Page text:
Source: The article was published in Electronic Journal of Biotechnology [on line]
15 December 2003, Vol. 6, No. 3
Available on the Web: http://www.ejbiotechnology.info/content/vol6/issue3/full/8/index.html ISSN 0717-3458
Keywords: auxiliaries, dyes, protein interactions, surfactants, textile processing
Enzymes are the catalysts of all reactions in living systems. These reactions are catalysed in the active sites of globular proteins. The proteins are composed by amino acids with a variety of side chains ranging from non-polar aliphatic and aromatic to acidic, basic and neutral polar. This fact allows to a globular 3D protein to create in the active site all ranges of microenvironments for catalysis. Major advances in microbial technology and genetics allow recently the broad range of enzymatic applications in the industry. Enzymatic processes have been increasingly incorporated in textiles over the last years. Cotton, wool, flax or starches are natural materials used in textiles that can be processed with enzymes.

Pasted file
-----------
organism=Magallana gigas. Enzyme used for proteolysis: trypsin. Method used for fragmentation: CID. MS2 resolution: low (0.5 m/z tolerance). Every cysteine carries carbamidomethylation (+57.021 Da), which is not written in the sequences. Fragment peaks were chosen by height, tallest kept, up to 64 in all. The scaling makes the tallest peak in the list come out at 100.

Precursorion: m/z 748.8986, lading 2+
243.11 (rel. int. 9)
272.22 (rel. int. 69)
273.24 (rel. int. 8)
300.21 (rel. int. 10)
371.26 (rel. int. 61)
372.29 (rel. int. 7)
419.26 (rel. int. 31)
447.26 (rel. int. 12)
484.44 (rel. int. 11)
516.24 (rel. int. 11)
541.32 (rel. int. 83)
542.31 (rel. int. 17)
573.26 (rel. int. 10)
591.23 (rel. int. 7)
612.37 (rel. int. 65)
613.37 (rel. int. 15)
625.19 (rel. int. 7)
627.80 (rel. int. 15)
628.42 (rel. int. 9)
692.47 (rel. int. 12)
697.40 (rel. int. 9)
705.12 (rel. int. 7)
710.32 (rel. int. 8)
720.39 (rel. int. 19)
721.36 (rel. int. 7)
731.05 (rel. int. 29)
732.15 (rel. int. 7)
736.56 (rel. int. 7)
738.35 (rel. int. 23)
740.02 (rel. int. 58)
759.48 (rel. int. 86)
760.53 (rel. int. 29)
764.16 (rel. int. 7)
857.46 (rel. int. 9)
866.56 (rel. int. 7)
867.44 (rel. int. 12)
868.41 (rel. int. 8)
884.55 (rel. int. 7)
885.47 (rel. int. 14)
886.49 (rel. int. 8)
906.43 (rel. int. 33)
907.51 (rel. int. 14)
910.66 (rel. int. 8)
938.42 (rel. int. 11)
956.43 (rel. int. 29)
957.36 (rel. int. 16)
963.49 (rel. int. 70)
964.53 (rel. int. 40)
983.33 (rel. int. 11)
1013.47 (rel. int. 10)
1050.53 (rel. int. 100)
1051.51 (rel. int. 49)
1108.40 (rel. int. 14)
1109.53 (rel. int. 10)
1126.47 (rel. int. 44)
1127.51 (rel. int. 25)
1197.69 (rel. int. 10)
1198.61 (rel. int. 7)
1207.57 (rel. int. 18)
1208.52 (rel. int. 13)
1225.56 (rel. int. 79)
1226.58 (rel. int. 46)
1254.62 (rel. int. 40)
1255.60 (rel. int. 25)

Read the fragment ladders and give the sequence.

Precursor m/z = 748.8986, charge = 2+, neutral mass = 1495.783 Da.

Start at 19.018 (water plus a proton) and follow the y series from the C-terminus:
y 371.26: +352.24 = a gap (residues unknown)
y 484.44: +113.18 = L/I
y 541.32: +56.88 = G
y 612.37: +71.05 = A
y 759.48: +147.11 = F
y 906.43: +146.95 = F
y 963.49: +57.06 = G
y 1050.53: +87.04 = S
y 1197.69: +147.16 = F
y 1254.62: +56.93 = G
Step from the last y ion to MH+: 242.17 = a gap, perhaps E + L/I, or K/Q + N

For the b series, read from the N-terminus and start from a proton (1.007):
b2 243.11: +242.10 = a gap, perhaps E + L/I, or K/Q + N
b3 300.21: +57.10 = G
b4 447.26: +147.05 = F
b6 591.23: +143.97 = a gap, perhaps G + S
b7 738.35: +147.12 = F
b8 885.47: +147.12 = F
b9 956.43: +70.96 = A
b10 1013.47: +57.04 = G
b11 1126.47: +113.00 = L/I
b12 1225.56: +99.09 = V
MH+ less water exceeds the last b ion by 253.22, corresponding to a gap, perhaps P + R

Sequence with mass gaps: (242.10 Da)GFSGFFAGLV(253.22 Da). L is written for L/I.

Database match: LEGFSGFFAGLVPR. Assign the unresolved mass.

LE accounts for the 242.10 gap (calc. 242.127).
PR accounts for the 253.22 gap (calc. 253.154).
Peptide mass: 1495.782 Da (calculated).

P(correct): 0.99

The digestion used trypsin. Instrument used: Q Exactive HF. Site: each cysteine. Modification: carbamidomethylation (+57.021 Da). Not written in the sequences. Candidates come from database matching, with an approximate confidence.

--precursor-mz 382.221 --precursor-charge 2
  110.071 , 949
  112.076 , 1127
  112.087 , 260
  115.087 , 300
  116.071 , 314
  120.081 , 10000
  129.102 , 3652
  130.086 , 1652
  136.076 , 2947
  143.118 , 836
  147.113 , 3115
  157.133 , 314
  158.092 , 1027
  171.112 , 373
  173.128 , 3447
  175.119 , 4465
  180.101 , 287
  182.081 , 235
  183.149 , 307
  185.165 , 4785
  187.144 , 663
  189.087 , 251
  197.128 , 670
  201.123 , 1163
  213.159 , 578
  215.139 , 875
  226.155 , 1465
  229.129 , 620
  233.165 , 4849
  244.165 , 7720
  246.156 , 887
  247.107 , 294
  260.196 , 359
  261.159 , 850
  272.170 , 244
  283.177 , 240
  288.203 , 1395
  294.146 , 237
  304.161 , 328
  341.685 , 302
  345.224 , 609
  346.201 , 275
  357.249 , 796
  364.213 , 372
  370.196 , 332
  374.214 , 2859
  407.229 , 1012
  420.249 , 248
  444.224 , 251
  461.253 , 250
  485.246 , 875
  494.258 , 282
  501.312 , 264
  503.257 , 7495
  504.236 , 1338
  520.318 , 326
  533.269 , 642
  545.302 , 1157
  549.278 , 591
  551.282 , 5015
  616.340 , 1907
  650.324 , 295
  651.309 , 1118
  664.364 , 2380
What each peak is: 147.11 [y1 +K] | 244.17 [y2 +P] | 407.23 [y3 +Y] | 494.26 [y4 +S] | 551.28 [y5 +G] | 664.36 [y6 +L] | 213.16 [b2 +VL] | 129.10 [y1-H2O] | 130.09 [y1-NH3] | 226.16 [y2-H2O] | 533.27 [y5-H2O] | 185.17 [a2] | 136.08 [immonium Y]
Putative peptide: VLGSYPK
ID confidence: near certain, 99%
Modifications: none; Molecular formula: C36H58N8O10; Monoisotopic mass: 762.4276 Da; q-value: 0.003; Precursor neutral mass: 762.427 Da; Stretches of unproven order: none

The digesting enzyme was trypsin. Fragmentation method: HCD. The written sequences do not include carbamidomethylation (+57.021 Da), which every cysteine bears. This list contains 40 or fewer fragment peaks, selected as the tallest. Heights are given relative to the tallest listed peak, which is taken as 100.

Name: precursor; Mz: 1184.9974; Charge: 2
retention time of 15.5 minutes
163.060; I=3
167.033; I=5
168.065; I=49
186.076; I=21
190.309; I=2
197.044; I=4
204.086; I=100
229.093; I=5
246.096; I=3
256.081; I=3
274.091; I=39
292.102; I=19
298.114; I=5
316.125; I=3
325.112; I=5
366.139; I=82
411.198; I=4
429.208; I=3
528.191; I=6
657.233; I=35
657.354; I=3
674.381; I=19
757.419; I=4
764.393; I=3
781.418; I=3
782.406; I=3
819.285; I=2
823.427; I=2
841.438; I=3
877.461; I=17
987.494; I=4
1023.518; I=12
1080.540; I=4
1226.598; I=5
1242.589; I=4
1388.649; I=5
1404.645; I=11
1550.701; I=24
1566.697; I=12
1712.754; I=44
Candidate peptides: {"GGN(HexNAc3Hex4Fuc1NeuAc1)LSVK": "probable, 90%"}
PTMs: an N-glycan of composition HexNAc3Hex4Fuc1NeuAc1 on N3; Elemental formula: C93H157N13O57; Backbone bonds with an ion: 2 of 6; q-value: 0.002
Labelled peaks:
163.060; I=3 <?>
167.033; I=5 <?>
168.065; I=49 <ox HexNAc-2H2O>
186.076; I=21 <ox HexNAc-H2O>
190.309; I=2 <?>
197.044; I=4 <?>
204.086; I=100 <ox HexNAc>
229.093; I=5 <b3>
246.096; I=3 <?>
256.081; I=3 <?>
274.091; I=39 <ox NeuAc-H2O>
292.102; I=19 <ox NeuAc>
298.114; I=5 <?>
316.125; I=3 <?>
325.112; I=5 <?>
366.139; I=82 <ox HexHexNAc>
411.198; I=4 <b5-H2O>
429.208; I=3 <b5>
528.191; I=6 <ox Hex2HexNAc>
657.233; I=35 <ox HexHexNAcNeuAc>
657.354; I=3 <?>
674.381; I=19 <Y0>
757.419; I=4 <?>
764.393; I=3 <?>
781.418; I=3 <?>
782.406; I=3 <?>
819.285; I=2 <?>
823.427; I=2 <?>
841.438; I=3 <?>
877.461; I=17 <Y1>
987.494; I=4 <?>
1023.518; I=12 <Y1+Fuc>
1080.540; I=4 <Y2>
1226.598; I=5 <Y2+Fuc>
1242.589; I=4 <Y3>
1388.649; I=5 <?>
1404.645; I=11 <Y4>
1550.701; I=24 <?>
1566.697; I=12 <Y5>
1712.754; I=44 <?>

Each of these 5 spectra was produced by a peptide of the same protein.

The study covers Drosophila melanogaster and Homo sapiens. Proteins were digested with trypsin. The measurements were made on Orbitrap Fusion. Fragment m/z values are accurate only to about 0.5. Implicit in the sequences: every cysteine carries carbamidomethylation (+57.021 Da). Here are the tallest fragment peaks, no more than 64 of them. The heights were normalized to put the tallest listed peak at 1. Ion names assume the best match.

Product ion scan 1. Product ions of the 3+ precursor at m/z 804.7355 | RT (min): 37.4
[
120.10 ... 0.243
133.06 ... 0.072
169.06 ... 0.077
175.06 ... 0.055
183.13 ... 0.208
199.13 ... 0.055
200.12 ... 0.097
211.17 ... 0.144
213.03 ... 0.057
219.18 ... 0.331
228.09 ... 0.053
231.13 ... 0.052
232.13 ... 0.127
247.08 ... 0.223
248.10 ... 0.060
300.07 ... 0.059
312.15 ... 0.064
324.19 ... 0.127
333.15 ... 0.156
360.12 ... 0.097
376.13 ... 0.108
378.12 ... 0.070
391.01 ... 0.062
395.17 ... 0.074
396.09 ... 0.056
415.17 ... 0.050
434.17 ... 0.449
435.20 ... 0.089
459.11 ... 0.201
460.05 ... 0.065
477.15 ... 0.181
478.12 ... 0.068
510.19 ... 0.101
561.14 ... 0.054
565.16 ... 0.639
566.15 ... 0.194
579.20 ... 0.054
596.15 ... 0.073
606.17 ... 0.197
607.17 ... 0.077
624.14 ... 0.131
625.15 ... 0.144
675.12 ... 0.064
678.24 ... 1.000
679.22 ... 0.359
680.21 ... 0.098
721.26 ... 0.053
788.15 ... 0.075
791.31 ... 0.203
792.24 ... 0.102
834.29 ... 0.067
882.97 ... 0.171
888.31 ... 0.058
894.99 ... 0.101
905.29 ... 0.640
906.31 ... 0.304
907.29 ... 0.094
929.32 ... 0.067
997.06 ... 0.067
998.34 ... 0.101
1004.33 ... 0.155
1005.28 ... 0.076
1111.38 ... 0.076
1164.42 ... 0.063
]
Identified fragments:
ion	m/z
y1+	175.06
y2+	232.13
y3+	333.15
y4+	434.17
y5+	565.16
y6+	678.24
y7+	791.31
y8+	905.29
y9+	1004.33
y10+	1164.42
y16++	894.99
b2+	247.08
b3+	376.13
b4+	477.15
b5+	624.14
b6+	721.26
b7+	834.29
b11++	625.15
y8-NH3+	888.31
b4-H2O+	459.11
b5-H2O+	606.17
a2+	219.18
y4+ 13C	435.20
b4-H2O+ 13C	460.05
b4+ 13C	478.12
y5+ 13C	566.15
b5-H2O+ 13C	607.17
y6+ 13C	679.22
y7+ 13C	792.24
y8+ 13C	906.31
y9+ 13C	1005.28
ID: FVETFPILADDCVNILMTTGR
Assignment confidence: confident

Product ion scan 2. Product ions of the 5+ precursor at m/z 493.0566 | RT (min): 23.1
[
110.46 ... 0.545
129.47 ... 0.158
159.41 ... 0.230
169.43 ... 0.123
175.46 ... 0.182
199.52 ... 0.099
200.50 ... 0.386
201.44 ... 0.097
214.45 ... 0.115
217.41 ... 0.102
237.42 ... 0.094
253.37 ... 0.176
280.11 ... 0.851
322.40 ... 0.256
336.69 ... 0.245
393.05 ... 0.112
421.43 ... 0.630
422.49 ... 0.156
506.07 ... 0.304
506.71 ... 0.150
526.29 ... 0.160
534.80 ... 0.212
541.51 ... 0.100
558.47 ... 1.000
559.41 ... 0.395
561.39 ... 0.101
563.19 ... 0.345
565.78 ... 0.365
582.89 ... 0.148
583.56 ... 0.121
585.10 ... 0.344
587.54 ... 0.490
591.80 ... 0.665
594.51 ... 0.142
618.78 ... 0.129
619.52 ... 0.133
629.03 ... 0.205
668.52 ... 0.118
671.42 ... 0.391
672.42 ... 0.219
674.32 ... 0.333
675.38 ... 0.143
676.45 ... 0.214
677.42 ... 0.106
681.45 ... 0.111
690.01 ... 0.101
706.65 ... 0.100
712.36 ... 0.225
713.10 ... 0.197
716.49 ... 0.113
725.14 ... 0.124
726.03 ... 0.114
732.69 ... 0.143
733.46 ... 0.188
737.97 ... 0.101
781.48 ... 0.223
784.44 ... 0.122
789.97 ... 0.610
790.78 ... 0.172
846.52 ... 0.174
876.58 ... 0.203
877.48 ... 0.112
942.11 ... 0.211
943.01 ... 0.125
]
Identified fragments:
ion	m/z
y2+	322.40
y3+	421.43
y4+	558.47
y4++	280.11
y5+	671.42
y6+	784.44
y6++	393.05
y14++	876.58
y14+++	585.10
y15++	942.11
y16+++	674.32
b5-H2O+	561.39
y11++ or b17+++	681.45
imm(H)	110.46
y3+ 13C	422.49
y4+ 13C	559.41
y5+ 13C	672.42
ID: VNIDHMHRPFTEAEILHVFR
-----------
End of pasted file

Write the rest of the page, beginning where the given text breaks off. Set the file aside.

Enzymes have been used for desizing, scouring, polishing, washing, degumming, peroxide degradation in bleaching baths as well as for decolourisation of dyehouse wastewaters, bleaching of released dyestuff and inhibiting dye transfer. Furthermore many new applications are under development such as natural and synthetic fibres modification, enzymatic dyeing, finishing etc. Most of the textile processes are heterogeneous where an auxiliary as a dye, enzyme, softener or oxidant have to be taken from the solution to the fibre. These processes require the presence of surface-active agents, ionic force balancers, buffers, stabilisers and others, and are characterized with high turbulence and mechanical agitation in the textile baths. In this paper it is intended to understand and discuss the major protein interactions within textile processes and to try to anticipate troubleshooting possibilities when enzymes are used. It can be expected that an enzyme protein can interact with all chemical agents in solution due to the large variety of side chains of the outer-amino-acids in the large 3D structure of the protein. Without the aim of being exhaustive various points will be discussed where protein interactions are important for textile processing.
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